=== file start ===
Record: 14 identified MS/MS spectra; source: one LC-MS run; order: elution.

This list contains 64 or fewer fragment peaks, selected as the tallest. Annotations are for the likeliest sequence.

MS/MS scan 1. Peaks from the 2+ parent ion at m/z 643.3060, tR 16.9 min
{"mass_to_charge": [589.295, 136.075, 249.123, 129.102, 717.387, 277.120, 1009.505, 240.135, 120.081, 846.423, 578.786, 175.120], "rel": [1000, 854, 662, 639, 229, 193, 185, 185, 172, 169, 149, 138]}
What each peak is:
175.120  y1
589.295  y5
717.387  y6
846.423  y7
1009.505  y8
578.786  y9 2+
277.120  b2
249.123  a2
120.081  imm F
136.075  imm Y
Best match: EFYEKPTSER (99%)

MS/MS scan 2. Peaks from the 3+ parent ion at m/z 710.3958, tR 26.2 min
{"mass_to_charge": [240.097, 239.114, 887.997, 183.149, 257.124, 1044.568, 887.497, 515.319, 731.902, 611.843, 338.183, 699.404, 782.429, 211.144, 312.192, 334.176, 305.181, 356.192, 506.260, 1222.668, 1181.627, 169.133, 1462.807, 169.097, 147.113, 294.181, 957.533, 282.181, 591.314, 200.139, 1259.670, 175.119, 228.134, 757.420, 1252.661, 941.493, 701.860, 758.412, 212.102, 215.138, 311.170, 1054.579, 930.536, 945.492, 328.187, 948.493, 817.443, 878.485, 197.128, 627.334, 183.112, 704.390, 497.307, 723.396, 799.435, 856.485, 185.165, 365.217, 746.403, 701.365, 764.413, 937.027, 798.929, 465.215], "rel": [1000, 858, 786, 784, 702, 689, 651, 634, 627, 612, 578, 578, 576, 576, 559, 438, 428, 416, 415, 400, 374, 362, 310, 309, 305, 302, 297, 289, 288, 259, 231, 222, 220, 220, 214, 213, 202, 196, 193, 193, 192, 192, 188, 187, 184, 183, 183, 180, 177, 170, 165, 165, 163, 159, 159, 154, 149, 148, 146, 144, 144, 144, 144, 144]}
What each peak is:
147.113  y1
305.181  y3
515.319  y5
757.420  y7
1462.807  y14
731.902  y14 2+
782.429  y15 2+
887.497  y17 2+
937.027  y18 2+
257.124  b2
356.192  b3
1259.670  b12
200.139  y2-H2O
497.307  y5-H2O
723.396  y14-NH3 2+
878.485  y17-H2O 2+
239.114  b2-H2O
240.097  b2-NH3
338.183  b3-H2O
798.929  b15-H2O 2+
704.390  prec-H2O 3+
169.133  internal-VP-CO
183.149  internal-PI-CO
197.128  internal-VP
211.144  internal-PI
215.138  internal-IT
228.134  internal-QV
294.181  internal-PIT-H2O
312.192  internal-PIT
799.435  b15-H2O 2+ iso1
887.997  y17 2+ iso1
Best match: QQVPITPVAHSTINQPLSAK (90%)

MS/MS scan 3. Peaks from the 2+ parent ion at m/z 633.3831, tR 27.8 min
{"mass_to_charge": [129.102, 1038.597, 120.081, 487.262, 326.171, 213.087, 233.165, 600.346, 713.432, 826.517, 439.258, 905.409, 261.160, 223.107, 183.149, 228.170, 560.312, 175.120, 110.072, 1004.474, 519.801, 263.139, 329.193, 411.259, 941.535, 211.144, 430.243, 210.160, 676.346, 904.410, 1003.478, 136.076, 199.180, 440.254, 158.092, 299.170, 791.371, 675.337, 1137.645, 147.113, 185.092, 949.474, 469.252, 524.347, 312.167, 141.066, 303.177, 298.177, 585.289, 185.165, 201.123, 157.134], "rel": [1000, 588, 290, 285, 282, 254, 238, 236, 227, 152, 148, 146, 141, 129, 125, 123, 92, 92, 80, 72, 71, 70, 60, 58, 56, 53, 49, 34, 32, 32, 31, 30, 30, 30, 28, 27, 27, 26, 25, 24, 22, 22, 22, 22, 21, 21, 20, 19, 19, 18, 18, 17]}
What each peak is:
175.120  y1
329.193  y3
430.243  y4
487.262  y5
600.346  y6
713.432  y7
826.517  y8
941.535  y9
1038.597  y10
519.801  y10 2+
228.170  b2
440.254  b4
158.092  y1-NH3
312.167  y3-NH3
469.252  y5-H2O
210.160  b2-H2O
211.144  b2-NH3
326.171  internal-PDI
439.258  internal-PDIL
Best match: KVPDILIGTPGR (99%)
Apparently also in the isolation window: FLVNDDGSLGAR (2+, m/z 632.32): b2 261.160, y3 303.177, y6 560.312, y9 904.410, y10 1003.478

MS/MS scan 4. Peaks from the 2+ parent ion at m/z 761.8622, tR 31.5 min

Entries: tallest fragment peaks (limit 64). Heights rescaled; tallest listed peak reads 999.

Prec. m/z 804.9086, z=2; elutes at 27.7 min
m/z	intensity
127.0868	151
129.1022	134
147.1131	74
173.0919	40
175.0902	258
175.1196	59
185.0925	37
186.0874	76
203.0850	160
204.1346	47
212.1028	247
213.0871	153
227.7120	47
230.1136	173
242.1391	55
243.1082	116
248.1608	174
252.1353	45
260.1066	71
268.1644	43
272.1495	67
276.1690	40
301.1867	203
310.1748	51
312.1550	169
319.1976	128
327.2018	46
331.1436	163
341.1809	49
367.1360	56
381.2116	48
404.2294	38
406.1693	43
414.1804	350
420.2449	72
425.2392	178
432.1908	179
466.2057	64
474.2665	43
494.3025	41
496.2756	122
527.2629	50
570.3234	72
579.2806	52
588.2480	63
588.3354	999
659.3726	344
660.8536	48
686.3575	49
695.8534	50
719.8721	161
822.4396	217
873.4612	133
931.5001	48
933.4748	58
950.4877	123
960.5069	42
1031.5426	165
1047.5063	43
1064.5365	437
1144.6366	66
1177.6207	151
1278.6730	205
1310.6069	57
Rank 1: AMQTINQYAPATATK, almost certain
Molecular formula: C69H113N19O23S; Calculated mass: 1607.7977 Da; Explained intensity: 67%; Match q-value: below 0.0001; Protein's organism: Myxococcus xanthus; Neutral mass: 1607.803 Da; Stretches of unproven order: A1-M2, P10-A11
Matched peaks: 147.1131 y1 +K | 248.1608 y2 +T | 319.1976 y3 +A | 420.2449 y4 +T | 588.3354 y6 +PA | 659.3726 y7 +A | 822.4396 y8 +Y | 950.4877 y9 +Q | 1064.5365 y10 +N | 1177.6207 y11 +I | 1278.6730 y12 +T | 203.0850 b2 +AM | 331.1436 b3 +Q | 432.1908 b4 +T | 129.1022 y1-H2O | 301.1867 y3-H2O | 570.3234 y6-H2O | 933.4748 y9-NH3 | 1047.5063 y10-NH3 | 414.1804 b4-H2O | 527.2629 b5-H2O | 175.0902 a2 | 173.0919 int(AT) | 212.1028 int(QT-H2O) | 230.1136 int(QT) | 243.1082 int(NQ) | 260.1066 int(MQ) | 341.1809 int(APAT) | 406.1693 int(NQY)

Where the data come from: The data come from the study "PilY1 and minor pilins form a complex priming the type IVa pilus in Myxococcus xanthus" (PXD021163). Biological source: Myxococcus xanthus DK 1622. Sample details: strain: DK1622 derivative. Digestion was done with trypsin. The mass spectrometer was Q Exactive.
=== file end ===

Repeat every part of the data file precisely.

Record: 14 identified MS/MS spectra; source: one LC-MS run; order: elution.

This list contains 64 or fewer fragment peaks, selected as the tallest. Annotations are for the likeliest sequence.

MS/MS scan 1. Peaks from the 2+ parent ion at m/z 643.3060, tR 16.9 min
{"mass_to_charge": [589.295, 136.075, 249.123, 129.102, 717.387, 277.120, 1009.505, 240.135, 120.081, 846.423, 578.786, 175.120], "rel": [1000, 854, 662, 639, 229, 193, 185, 185, 172, 169, 149, 138]}
What each peak is:
175.120  y1
589.295  y5
717.387  y6
846.423  y7
1009.505  y8
578.786  y9 2+
277.120  b2
249.123  a2
120.081  imm F
136.075  imm Y
Best match: EFYEKPTSER (99%)

MS/MS scan 2. Peaks from the 3+ parent ion at m/z 710.3958, tR 26.2 min
{"mass_to_charge": [240.097, 239.114, 887.997, 183.149, 257.124, 1044.568, 887.497, 515.319, 731.902, 611.843, 338.183, 699.404, 782.429, 211.144, 312.192, 334.176, 305.181, 356.192, 506.260, 1222.668, 1181.627, 169.133, 1462.807, 169.097, 147.113, 294.181, 957.533, 282.181, 591.314, 200.139, 1259.670, 175.119, 228.134, 757.420, 1252.661, 941.493, 701.860, 758.412, 212.102, 215.138, 311.170, 1054.579, 930.536, 945.492, 328.187, 948.493, 817.443, 878.485, 197.128, 627.334, 183.112, 704.390, 497.307, 723.396, 799.435, 856.485, 185.165, 365.217, 746.403, 701.365, 764.413, 937.027, 798.929, 465.215], "rel": [1000, 858, 786, 784, 702, 689, 651, 634, 627, 612, 578, 578, 576, 576, 559, 438, 428, 416, 415, 400, 374, 362, 310, 309, 305, 302, 297, 289, 288, 259, 231, 222, 220, 220, 214, 213, 202, 196, 193, 193, 192, 192, 188, 187, 184, 183, 183, 180, 177, 170, 165, 165, 163, 159, 159, 154, 149, 148, 146, 144, 144, 144, 144, 144]}
What each peak is:
147.113  y1
305.181  y3
515.319  y5
757.420  y7
1462.807  y14
731.902  y14 2+
782.429  y15 2+
887.497  y17 2+
937.027  y18 2+
257.124  b2
356.192  b3
1259.670  b12
200.139  y2-H2O
497.307  y5-H2O
723.396  y14-NH3 2+
878.485  y17-H2O 2+
239.114  b2-H2O
240.097  b2-NH3
338.183  b3-H2O
798.929  b15-H2O 2+
704.390  prec-H2O 3+
169.133  internal-VP-CO
183.149  internal-PI-CO
197.128  internal-VP
211.144  internal-PI
215.138  internal-IT
228.134  internal-QV
294.181  internal-PIT-H2O
312.192  internal-PIT
799.435  b15-H2O 2+ iso1
887.997  y17 2+ iso1
Best match: QQVPITPVAHSTINQPLSAK (90%)

MS/MS scan 3. Peaks from the 2+ parent ion at m/z 633.3831, tR 27.8 min
{"mass_to_charge": [129.102, 1038.597, 120.081, 487.262, 326.171, 213.087, 233.165, 600.346, 713.432, 826.517, 439.258, 905.409, 261.160, 223.107, 183.149, 228.170, 560.312, 175.120, 110.072, 1004.474, 519.801, 263.139, 329.193, 411.259, 941.535, 211.144, 430.243, 210.160, 676.346, 904.410, 1003.478, 136.076, 199.180, 440.254, 158.092, 299.170, 791.371, 675.337, 1137.645, 147.113, 185.092, 949.474, 469.252, 524.347, 312.167, 141.066, 303.177, 298.177, 585.289, 185.165, 201.123, 157.134], "rel": [1000, 588, 290, 285, 282, 254, 238, 236, 227, 152, 148, 146, 141, 129, 125, 123, 92, 92, 80, 72, 71, 70, 60, 58, 56, 53, 49, 34, 32, 32, 31, 30, 30, 30, 28, 27, 27, 26, 25, 24, 22, 22, 22, 22, 21, 21, 20, 19, 19, 18, 18, 17]}
What each peak is:
175.120  y1
329.193  y3
430.243  y4
487.262  y5
600.346  y6
713.432  y7
826.517  y8
941.535  y9
1038.597  y10
519.801  y10 2+
228.170  b2
440.254  b4
158.092  y1-NH3
312.167  y3-NH3
469.252  y5-H2O
210.160  b2-H2O
211.144  b2-NH3
326.171  internal-PDI
439.258  internal-PDIL
Best match: KVPDILIGTPGR (99%)
Apparently also in the isolation window: FLVNDDGSLGAR (2+, m/z 632.32): b2 261.160, y3 303.177, y6 560.312, y9 904.410, y10 1003.478

MS/MS scan 4. Peaks from the 2+ parent ion at m/z 761.8622, tR 31.5 min

Entries: tallest fragment peaks (limit 64). Heights rescaled; tallest listed peak reads 999.

Prec. m/z 804.9086, z=2; elutes at 27.7 min
m/z	intensity
127.0868	151
129.1022	134
147.1131	74
173.0919	40
175.0902	258
175.1196	59
185.0925	37
186.0874	76
203.0850	160
204.1346	47
212.1028	247
213.0871	153
227.7120	47
230.1136	173
242.1391	55
243.1082	116
248.1608	174
252.1353	45
260.1066	71
268.1644	43
272.1495	67
276.1690	40
301.1867	203
310.1748	51
312.1550	169
319.1976	128
327.2018	46
331.1436	163
341.1809	49
367.1360	56
381.2116	48
404.2294	38
406.1693	43
414.1804	350
420.2449	72
425.2392	178
432.1908	179
466.2057	64
474.2665	43
494.3025	41
496.2756	122
527.2629	50
570.3234	72
579.2806	52
588.2480	63
588.3354	999
659.3726	344
660.8536	48
686.3575	49
695.8534	50
719.8721	161
822.4396	217
873.4612	133
931.5001	48
933.4748	58
950.4877	123
960.5069	42
1031.5426	165
1047.5063	43
1064.5365	437
1144.6366	66
1177.6207	151
1278.6730	205
1310.6069	57
Rank 1: AMQTINQYAPATATK, almost certain
Molecular formula: C69H113N19O23S; Calculated mass: 1607.7977 Da; Explained intensity: 67%; Match q-value: below 0.0001; Protein's organism: Myxococcus xanthus; Neutral mass: 1607.803 Da; Stretches of unproven order: A1-M2, P10-A11
Matched peaks: 147.1131 y1 +K | 248.1608 y2 +T | 319.1976 y3 +A | 420.2449 y4 +T | 588.3354 y6 +PA | 659.3726 y7 +A | 822.4396 y8 +Y | 950.4877 y9 +Q | 1064.5365 y10 +N | 1177.6207 y11 +I | 1278.6730 y12 +T | 203.0850 b2 +AM | 331.1436 b3 +Q | 432.1908 b4 +T | 129.1022 y1-H2O | 301.1867 y3-H2O | 570.3234 y6-H2O | 933.4748 y9-NH3 | 1047.5063 y10-NH3 | 414.1804 b4-H2O | 527.2629 b5-H2O | 175.0902 a2 | 173.0919 int(AT) | 212.1028 int(QT-H2O) | 230.1136 int(QT) | 243.1082 int(NQ) | 260.1066 int(MQ) | 341.1809 int(APAT) | 406.1693 int(NQY)

Where the data come from: The data come from the study "PilY1 and minor pilins form a complex priming the type IVa pilus in Myxococcus xanthus" (PXD021163). Biological source: Myxococcus xanthus DK 1622. Sample details: strain: DK1622 derivative. Digestion was done with trypsin. The mass spectrometer was Q Exactive.